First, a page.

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What The Cast Of Primal Fear Is Doing Today

When William Diehl's 1993 novel about an altar boy accused of murder, "Primal Fear," was turned into a 1996 Paramount Pictures/Richard Gere courtroom drama popcorn flick, no one expected it to top the box office for three straight weeks, become the 24th highest grossing film of that year, and turn into a real life "A Star Is Born." Edward Norton went from being a complete unknown to going straight to the red carpet of the Academy Awards ceremony, thanks to his astounding work in the Gregory Hoblit directed film and that unforgettable twist ending.

Hoblit, a veteran producer and director of TV shows like "Hill Street Blues," "L.A. Law," and "NYPD Blue," tapped into those shows' rich talent pools when rounding out his cast for "Primal Fear." A lot of the actors enlisted into the film's wild ride have since gone on to become familiar faces on screens big and small. It's been 25 years since the release of "Primal Fear," so let's see what this accomplished cast has been up to these days...

Richard Gere as Martin Vail

Good looks and beautiful hair have long disguised what Richard Gere has in spades — natural acting chops that have served him well for over 40 years. It's been hard for Gere to be taken seriously and shake his Sexiest Man Alive title, which has been bestowed upon him twice (one of the few people to have ever achieved that honor). Never nominated for an Academy Award, he has handed in memorable work in Terrence Malick's masterpiece "Days of Heaven," "American Gigolo," "An Officer and a Gentleman," "Pretty Woman," as a cocksure hot shot attorney in "Primal Fear" and "Chicago" (which did result in a Golden Globe win). 

He's also as busy off screen as he is on it — the actor is a well-known activist and philanthropist, working tirelessly for AIDS awareness and fighting for human rights across the globe, especially for the independence of Tibet. Doing so has banned him from ever entering China.

Edward Norton as Aaron Stampler/Roy

In one of the most astounding film debuts of the past quarter century, Edward Norton stole the show in a "dual" role (one Leonardo DiCaprio passed on), as an abused choirboy turned archbishop murderer with Dissociative Identity Disorder (or perhaps not!) in "Primal Fear." Norton's work garnered an Academy Award nomination and skyrocketed him to instant stardom. His next two films were for Woody Allen and Milos Forman, followed by an Oscar-nominated turn in the stunning "American History X." 

That film had notorious behind-the-scenes drama between the actor and director Tony Kaye, leading to Norton gaining a reputation of being difficult to work with. That hasn't slowed him down, dual-ing it up again in the classic "Fight Club," not having it easy being green in "The Incredible Hulk," flying high with another Oscar nom in "Birdman," and becoming a staple in Wes Anderson's stable of actors, including his upcoming "The French Dispatch." He has also directed two features, including 2019's "Motherless Brooklyn."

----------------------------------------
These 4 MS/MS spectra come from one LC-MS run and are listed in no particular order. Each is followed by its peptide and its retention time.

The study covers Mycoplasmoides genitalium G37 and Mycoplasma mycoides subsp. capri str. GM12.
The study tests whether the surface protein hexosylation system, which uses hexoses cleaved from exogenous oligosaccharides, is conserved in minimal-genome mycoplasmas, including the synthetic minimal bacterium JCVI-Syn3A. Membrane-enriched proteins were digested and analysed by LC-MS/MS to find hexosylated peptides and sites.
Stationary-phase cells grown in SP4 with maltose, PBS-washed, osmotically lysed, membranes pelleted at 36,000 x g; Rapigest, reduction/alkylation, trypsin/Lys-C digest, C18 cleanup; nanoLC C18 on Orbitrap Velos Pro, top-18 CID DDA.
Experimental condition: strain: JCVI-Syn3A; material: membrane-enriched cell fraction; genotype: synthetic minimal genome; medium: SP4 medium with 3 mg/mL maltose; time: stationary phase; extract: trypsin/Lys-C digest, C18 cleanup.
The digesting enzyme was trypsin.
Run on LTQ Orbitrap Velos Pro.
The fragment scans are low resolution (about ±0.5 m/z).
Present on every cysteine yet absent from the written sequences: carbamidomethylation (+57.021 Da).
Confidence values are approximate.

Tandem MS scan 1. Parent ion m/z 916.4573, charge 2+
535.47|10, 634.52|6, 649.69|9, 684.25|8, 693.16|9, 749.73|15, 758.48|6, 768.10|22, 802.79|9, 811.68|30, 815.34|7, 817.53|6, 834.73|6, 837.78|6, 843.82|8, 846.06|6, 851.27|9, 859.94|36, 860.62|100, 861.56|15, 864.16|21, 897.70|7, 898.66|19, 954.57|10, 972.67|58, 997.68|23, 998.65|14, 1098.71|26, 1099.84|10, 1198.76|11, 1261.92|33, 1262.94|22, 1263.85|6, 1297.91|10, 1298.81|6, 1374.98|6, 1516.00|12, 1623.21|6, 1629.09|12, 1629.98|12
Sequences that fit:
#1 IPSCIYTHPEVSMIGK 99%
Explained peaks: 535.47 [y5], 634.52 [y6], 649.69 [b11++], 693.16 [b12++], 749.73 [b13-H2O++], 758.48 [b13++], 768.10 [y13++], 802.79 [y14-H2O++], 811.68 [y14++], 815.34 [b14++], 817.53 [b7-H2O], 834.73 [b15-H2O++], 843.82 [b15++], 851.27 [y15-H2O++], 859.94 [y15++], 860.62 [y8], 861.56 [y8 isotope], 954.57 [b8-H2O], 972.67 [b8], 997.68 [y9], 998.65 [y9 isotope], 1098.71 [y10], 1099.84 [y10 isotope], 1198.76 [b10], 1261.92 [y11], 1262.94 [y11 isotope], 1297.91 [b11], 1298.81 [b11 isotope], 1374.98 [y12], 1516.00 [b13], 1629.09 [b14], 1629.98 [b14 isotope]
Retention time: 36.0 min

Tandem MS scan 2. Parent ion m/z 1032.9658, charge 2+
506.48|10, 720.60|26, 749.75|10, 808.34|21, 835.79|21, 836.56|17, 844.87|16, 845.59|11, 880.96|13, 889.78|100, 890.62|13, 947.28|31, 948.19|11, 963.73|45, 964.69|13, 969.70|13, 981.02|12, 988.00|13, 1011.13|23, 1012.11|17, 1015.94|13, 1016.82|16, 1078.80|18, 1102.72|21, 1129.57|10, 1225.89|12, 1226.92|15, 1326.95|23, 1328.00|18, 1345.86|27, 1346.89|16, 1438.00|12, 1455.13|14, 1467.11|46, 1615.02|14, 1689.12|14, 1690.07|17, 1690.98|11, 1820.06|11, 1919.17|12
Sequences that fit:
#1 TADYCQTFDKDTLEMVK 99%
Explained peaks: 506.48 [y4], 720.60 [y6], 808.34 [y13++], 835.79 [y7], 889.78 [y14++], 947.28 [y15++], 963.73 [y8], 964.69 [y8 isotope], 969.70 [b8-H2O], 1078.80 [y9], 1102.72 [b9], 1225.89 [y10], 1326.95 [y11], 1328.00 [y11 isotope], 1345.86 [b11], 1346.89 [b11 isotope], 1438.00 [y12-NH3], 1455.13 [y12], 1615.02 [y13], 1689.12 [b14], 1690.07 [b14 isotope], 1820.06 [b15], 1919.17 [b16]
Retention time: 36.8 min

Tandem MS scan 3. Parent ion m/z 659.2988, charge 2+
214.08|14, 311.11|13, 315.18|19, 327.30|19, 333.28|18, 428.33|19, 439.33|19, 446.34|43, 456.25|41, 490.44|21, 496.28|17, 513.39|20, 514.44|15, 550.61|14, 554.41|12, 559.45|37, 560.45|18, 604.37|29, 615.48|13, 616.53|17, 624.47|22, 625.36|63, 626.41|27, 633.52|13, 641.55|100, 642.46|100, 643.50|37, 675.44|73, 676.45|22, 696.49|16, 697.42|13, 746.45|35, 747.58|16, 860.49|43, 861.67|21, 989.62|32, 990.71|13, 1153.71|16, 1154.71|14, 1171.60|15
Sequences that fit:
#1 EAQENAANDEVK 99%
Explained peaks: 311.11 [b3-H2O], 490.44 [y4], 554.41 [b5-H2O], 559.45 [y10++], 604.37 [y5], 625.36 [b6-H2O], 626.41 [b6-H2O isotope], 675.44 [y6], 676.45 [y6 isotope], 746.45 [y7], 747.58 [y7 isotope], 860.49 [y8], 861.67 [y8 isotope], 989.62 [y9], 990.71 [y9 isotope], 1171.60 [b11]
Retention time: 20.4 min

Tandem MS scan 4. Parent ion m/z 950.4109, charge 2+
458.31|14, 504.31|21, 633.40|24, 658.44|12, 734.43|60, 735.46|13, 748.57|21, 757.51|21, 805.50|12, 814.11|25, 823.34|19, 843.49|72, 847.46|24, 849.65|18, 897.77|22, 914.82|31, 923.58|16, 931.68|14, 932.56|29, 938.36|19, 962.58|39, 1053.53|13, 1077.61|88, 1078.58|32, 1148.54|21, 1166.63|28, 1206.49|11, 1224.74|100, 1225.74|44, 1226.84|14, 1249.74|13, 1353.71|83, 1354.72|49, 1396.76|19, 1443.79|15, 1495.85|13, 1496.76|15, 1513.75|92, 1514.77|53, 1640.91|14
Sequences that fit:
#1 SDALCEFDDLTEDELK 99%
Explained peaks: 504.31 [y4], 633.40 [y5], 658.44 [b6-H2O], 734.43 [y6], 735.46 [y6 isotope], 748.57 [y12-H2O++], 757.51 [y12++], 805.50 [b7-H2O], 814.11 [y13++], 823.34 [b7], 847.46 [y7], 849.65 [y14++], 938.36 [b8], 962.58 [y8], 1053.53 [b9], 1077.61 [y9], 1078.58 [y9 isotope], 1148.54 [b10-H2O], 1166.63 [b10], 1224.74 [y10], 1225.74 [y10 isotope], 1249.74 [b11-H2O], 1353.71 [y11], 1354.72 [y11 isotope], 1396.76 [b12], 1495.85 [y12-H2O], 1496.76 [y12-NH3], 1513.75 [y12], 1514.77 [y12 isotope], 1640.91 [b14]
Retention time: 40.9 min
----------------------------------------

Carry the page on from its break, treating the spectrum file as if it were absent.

Laura Linney as Janet Venable

Starring as the love interest of Clive Owen, in the 1993 TV movie "Class of '61" (as in 1861), turned out to be a fortuitous undertaking for up and coming actor Laura Linney. The film's director, Gregory Hoblit, enjoyed her work so much that he tapped her to play the venerable and vulnerable state's attorney Janet Venable 13 years later in his "Primal Fear." Her strong performance as Gere's adversary both in the courtroom and outside of it opened new doors and eyes, and she's worked steadily ever since. 

Outstanding work on her resume includes starring with Mark Ruffalo in "You Can Count On Me," playing opposite Philip Seymour Hoffman in "The Savages," John Adams' wife Abigail in the HBO miniseries of the same name, the big lead on "The Big C," and, currently, as Wendy Byrde on Netflix's "Ozark." In a small kind of reunion, Linney dated her "Primal Fear" boss' (John Mahoney) son on TV's Frasier for six episodes.

John Mahoney as John Shaughnessy

Although he left us in 2018 due to complications from throat cancer, John Mahoney left behind a body of work that still resonates today. He hit his stride in the late 1980s with special roles in "Moonstruck," "Eight Men Out," and "Say Anything...," then rolled into the '90s with "Barton Fink," "In The Line of Fire," and as the crafty, corrupt state's attorney Shaughnessy in "Primal Fear." 

Mahoney is most beloved as Frasier's father Martin Crane, who appeared in all 263 episodes of "Frasier" along with Kelsey Grammer, Jan Leeves, David Hyde Pierce, and Peri Gilpin. For his work over 11 seasons, he earned two Golden Globe and two Emmy nominations. Mahoney had actually guest starred on the "Frasier" predecessor "Cheers," not as a Crane, but as Sy Flembeck, an ad exec who specializes in jingles who tried to write a theme song for the bar. And yes, there is a scene where Grammer and Mahoney exchange witty banter. You are missed, John.

Alfre Woodard as Judge Shoat

Throughout her entire career, Alfre Woodard has approached the bench as a judge on screen twice — in 2018's "Saint Judy," and in a vital role as the order-keeping Judge Shoat in "Primal Fear." Lately, she has also been outfitted as President ("State of Affairs"), a prison warden ("Clemency"), a professor ("Burning Sands"), a lion (Sarabi in the live action remake of "The Lion King"), and a foil to superheroes ("Captain America: Civil War" and "Luke Cage"). 

Woodard has been nominated for an Oscar (1983's "Cross Creek"), two spoken word Grammys, and numerous Emmys. She's won four Emmys in total, two of which were with her "Primal Fear" director Gregory Hoblit, who produced "Hill Street Blues" and directed the "L.A. Law" pilot. While she has much life to live and more roles to play, when it's time to go, two-thirds of her fortune will go to her granddoggy Dawson.